Focusing on the long tail of disaster recovery
The final phase of a disaster is no less important. Good360 has focused heavily on long-term recovery efforts because this is when the media and public attention tends to dwindle, leaving vulnerable populations potentially neglected.
Our initiatives in this regard include participating at disaster management conferences, forming the National Disaster Recovery Council, building a technology platform to connect companies with nonprofits responding to disasters, and, of course, coordinating $400 million in product donations each year.
Again, education is a critical piece of our efforts here. Many companies don’t realize that their products can be hugely beneficial during the recovery phase, even if these supplies don’t seem especially relevant.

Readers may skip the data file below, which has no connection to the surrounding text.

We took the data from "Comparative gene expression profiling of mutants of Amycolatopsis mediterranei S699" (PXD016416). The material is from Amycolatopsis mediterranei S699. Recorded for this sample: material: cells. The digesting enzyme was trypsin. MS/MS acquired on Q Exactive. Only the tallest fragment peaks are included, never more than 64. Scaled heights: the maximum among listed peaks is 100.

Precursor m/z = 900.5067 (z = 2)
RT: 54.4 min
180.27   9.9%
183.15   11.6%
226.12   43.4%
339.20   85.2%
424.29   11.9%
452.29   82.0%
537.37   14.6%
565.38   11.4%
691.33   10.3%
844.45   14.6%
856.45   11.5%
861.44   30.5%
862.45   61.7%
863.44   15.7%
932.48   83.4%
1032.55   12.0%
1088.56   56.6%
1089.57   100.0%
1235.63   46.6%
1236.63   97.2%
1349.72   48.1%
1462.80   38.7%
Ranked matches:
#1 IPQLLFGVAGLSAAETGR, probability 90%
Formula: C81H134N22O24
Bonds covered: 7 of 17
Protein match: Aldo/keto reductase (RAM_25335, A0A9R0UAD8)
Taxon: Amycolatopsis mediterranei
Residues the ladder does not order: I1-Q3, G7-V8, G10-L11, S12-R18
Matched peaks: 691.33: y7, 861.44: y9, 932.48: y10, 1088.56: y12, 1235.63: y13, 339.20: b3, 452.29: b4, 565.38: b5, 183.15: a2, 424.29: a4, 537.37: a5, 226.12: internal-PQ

“For example, donations of mattresses, pillows, bedding, and diapers can help families as they’re rebuilding because they’ve devoted all of their money to getting the roof or the plumbing fixed and don’t have enough to buy the basics,” says Everett. “We want to be the place where companies can learn about what donations are actually needed when, and make sure the donations are coordinated with the nonprofits working on the ground.”
By coordinating with Good360, companies can be certain that their product donations are purposeful and strategic. Such thoughtful giving will go a long ways toward eliminating the waste that happens in disaster recovery. In the end, this benefits both the companies giving needed goods and communities that are in need of donated goods.
We need more corporate partners to help. Get involved with Good360 to start your product philanthropy program.